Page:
Hermann was instantly aroused and ran upstairs to awake his female assistants, while Monk went downstairs. Even as he went the smoke was getting thicker and thicker, and he reached the street in a half-suffocated condition.


The mere fact of his opening the front door sent a draught up through the house which instantly sufficed to blow the outbreak into open flames, and those at the top of the house, when they essayed to follow Monk down the staircase, were met with a tremendous burst of fire.

There can be no doubt that Hermann succeeded in his purpose of awakening the females, and that, while he was in the act of doing so, the staircase caught fire.

The horrified spectators, who were beginning to gather in crowds in the street, for it was Whitechapel market day, and people were already astir, saw for a few moments the faces of the victims’ at the front windows of the top floor and heard their cries.


The brigade, on their arrival, instantly set to work to do the best they could under the circumstances. It was obvious that any attempt to enter the top floor was out of the question. Search in all the other rooms proved futile.

A shocking spectacle presented itself when the members of the brigade at last entered the ruins of the front room, where the charred remains of the five persons were lying amidst the debris. What were evidently the remains of Hermann and two of the women were found lying immediately under the windows, where they had apparently been overcome by the heat as they were crying for help. The remains of one of the other women were on the ruins of the bed, fearfully burned, and the fifth body lay close by.


Directly the fire effectually subdued, steps were taken to remove the remains to the mortuary, there to await an inquest.

An examination of the premises by the firemen failed to show the origin of the fire.

The lad Monk, asked to give a description of what he knows as to the fire, stated to a representative of the Press:- “It must have been a little after five o’clock when I woke up through hearing a loud knocking at the door. I was terrified to find that my bedroom, which is the back room on the third floor, was full of smoke. I did not wait to dress myself, but ran downstairs to wake up the boss, Mr. Hermann, who slept on the second floor.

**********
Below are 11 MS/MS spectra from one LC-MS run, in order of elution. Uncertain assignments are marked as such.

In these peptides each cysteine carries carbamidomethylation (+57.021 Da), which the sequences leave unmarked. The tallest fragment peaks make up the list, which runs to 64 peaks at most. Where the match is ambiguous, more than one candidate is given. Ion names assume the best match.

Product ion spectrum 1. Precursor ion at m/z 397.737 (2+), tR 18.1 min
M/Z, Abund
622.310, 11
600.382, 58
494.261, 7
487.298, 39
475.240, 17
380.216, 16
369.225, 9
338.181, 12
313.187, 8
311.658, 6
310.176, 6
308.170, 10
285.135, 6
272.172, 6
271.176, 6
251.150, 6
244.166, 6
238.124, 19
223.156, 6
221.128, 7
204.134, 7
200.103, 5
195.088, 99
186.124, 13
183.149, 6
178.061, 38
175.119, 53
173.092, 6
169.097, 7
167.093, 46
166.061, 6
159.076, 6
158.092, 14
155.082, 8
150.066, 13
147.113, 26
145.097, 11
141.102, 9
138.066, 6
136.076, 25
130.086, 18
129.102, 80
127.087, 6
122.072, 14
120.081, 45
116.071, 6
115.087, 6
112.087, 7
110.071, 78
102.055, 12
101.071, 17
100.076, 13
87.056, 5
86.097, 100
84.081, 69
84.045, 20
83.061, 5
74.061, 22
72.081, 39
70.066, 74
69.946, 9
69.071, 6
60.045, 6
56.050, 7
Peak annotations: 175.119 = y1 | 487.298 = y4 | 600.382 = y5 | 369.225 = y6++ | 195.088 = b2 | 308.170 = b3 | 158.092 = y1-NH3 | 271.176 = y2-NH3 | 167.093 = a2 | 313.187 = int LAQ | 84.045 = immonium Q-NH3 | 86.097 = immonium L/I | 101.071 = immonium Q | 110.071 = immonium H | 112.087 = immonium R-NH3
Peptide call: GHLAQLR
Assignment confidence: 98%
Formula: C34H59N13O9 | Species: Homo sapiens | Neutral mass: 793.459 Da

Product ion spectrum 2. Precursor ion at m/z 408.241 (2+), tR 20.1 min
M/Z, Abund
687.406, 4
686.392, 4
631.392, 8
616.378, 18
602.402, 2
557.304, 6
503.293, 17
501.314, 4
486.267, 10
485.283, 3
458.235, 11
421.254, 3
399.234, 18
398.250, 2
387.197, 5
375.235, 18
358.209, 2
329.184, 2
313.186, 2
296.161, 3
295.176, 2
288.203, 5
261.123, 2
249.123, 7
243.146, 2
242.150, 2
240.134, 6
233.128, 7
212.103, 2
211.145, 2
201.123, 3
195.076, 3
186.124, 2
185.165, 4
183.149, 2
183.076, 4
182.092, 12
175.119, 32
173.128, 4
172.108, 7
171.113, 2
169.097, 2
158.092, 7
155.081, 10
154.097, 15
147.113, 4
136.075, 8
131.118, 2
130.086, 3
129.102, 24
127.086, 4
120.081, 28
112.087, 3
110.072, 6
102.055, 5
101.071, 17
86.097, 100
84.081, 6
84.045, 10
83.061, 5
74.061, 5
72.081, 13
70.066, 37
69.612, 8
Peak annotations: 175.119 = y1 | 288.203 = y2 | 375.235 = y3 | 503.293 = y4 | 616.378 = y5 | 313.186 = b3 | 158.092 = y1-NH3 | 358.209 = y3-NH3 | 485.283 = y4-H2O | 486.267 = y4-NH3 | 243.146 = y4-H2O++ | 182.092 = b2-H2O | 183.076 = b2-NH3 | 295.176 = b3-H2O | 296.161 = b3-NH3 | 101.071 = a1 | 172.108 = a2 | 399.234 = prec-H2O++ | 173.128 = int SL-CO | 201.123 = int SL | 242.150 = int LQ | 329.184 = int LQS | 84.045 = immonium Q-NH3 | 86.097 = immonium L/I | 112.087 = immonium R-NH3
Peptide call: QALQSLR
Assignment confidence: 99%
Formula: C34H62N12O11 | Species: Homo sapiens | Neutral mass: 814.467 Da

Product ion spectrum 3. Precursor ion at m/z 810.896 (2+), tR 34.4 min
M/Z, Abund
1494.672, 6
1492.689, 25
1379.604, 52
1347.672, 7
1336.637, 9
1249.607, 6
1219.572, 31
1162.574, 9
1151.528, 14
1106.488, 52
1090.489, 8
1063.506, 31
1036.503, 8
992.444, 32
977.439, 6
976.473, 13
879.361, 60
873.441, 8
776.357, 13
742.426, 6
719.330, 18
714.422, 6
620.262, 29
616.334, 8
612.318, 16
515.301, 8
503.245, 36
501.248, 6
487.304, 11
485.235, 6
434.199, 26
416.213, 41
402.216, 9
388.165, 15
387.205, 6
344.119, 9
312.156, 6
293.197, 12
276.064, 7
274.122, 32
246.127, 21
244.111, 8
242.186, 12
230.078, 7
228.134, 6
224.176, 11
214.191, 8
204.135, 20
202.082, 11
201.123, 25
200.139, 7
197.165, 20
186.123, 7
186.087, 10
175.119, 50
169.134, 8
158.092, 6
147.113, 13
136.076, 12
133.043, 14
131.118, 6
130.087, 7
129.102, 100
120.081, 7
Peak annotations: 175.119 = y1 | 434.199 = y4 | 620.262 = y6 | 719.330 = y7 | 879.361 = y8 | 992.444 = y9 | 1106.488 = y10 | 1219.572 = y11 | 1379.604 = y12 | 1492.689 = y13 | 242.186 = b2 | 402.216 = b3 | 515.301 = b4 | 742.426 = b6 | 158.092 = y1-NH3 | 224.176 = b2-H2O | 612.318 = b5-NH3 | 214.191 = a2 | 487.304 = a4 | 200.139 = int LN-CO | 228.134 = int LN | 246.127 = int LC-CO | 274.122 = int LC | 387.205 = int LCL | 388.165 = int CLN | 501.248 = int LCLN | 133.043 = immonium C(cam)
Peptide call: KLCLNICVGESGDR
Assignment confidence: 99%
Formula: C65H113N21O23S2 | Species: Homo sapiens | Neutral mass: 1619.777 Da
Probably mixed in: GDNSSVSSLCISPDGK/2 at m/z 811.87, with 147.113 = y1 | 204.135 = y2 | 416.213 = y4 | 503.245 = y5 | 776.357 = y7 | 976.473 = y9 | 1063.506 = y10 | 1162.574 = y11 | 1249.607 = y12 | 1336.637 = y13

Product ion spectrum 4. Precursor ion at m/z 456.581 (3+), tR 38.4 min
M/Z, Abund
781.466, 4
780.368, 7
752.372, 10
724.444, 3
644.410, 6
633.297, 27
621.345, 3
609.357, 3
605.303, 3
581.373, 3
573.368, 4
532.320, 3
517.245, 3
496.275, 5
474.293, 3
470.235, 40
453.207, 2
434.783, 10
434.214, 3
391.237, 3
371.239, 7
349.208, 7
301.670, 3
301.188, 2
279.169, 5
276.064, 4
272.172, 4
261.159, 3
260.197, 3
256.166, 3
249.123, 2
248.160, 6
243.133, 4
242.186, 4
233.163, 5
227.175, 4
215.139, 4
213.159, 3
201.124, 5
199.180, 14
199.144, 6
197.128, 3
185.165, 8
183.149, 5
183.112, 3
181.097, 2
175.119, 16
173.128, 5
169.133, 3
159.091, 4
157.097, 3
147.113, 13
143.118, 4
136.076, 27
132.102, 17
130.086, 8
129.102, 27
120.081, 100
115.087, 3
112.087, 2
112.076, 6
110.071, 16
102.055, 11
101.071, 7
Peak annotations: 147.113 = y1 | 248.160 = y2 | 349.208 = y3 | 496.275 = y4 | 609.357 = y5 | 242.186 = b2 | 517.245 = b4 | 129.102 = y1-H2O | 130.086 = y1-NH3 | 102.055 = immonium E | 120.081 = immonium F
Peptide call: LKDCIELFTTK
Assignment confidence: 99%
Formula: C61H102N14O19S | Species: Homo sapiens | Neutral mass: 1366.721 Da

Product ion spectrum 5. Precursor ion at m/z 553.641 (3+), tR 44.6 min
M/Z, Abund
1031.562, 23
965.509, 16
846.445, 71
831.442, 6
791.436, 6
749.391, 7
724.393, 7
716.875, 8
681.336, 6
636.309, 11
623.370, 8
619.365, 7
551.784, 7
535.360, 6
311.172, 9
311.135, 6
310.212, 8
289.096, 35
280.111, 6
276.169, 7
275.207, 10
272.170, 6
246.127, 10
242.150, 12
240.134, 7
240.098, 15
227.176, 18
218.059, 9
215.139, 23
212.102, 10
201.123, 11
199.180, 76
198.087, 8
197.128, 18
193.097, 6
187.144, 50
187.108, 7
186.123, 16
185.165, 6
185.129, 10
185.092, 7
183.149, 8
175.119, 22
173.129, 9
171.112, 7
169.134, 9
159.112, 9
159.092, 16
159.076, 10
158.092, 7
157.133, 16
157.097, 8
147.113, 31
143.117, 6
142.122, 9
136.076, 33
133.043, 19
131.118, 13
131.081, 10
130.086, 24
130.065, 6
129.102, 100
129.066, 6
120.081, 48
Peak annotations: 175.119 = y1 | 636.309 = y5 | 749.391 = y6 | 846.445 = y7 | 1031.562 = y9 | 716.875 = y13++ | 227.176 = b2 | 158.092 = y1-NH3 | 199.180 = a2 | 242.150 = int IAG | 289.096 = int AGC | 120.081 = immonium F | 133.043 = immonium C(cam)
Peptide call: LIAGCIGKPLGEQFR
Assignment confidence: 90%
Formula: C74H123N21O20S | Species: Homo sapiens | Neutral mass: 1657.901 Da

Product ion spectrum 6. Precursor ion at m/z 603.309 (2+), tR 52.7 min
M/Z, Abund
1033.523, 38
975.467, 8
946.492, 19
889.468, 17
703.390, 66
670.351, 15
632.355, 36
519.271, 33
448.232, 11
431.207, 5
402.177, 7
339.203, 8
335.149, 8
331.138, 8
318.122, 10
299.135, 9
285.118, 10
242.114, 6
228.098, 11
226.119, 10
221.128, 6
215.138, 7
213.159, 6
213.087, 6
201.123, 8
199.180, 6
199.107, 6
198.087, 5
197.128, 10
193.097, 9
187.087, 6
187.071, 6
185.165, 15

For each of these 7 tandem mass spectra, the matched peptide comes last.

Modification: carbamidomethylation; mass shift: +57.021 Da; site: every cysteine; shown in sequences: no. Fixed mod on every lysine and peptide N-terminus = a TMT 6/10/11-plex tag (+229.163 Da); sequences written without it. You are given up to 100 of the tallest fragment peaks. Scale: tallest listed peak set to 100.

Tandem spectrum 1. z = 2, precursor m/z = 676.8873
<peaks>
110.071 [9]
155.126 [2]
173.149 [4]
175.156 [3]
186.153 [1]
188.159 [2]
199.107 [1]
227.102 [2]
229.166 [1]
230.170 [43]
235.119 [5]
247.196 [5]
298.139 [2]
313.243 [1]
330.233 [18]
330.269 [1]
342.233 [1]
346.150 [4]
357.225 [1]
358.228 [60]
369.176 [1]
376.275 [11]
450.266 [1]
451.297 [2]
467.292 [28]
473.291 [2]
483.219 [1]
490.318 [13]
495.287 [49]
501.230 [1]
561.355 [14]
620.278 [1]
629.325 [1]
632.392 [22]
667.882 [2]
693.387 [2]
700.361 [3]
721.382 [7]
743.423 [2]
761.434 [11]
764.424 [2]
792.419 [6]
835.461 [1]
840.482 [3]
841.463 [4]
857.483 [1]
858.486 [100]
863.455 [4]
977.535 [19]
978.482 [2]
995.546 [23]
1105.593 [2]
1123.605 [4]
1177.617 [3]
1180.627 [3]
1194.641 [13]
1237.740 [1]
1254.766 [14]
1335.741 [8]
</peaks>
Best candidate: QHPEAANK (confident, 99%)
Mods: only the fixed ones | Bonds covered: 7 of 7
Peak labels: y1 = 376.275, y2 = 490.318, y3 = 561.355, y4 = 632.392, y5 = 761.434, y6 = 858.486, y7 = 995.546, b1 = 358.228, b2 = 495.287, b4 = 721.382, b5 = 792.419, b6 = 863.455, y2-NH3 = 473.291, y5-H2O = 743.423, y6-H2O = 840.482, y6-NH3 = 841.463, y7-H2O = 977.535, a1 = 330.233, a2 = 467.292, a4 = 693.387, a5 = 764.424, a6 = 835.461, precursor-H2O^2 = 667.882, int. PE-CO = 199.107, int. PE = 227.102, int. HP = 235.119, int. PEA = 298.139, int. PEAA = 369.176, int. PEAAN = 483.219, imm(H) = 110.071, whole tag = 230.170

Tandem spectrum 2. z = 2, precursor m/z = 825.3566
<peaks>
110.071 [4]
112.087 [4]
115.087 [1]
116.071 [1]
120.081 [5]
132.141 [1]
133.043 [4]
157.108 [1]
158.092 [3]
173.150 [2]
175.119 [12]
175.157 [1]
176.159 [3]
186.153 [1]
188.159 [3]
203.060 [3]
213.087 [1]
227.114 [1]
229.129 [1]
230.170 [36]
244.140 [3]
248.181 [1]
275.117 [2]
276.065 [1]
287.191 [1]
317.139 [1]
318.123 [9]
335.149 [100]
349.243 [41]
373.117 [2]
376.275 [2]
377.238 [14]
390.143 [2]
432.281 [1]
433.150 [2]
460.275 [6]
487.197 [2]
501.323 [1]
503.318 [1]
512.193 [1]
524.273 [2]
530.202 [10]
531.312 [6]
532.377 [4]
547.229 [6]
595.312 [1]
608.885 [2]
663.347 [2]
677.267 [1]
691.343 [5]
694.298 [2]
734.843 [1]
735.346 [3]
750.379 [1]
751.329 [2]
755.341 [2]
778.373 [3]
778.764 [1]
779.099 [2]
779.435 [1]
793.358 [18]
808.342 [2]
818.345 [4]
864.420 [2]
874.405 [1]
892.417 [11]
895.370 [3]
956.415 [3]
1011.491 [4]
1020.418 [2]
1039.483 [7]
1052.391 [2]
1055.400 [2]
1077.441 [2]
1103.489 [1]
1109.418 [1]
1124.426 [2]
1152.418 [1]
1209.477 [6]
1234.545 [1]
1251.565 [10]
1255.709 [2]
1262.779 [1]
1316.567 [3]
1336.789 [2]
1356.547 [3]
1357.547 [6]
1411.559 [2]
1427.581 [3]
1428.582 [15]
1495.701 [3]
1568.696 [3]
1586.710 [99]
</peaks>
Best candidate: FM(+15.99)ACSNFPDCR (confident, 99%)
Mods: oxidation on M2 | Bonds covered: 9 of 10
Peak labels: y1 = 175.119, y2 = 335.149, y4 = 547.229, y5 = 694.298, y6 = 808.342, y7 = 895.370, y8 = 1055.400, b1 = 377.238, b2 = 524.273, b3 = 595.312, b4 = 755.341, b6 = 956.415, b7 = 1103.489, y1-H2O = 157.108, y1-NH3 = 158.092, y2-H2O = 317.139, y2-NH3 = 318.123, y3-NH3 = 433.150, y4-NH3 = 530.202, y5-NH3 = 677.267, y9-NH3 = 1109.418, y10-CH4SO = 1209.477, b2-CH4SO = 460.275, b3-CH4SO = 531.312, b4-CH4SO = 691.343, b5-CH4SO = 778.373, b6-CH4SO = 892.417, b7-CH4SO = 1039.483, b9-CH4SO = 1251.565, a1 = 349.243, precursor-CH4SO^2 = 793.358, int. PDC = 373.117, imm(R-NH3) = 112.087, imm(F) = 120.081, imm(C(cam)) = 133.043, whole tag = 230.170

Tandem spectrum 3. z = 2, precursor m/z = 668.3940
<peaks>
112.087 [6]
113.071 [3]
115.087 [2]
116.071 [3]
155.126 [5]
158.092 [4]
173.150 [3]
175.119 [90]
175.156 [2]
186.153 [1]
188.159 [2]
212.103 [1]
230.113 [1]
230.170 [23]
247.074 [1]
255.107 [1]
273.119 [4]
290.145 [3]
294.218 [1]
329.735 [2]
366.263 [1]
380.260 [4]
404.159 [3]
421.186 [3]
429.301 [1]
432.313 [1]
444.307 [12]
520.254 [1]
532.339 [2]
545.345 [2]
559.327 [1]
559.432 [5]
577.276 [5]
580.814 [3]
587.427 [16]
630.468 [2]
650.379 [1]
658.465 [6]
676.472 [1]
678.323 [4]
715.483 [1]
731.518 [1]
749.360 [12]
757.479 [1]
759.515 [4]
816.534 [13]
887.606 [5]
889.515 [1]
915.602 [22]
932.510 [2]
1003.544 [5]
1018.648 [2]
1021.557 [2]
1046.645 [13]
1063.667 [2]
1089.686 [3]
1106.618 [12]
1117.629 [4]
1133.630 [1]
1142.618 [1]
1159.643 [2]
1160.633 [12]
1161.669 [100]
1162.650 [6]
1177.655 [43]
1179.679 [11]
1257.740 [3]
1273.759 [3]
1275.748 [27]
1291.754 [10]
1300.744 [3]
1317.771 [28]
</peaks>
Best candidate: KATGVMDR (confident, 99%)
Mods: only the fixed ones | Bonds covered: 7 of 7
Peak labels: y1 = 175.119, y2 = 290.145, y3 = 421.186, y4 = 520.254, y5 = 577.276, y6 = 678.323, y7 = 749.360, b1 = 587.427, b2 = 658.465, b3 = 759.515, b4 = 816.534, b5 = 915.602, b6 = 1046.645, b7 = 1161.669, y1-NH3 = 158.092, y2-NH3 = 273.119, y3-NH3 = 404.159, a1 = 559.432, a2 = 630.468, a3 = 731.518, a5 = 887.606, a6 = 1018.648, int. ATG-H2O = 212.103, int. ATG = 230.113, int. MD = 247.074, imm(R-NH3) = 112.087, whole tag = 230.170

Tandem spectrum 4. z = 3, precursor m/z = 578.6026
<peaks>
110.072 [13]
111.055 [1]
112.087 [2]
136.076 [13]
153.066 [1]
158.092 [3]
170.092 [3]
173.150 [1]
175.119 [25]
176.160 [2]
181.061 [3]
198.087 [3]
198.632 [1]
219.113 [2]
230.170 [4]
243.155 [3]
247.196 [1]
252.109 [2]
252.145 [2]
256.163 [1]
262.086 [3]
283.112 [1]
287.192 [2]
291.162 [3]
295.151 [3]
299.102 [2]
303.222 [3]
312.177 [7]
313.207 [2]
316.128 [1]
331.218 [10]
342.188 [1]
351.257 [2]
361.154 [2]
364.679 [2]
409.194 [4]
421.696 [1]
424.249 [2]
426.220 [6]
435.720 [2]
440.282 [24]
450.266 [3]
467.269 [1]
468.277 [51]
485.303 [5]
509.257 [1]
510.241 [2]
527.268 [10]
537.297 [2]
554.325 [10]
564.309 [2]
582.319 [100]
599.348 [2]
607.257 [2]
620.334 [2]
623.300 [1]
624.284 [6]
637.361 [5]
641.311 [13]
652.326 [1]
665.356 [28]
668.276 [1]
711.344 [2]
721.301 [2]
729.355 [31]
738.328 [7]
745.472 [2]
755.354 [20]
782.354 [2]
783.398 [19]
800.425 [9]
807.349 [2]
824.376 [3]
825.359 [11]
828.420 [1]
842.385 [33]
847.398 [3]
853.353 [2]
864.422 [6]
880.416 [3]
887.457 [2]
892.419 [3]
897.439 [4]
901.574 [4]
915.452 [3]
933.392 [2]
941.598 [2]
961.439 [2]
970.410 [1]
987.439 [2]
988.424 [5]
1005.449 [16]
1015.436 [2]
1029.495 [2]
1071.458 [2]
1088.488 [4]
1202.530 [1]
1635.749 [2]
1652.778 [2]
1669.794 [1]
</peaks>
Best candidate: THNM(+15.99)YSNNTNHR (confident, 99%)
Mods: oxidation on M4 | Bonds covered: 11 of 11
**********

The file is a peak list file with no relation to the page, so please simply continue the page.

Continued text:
As I went down, the black smoke was already beginning to fill the narrow staircase.


Mr. Hermann did not lose a moment, but jumped out of bed, and ran up the stairs to wake Mrs. Hillsworth and the girls, who slept up there.

The smoke got thicker and thicker, and was so dense that I could not bear it any longer, and I then ran down and reached the street in a nearly suffocated condition.

After I managed to get out, the flames must have seized hold of the stairs and cut off the chance of the others to escape in the same way that I did.

I am quite unable to explain the origin of the fire, but I should think from the way it came bursting into the room that it must have been smouldering all night.”


A peculiarly sad feature of the catastrophe is the fact that Mr. Hermann, the proprietor of the shop, who was only 26 years of age, was about to be married, and a festive party in honour of the event was held on Sunday night.”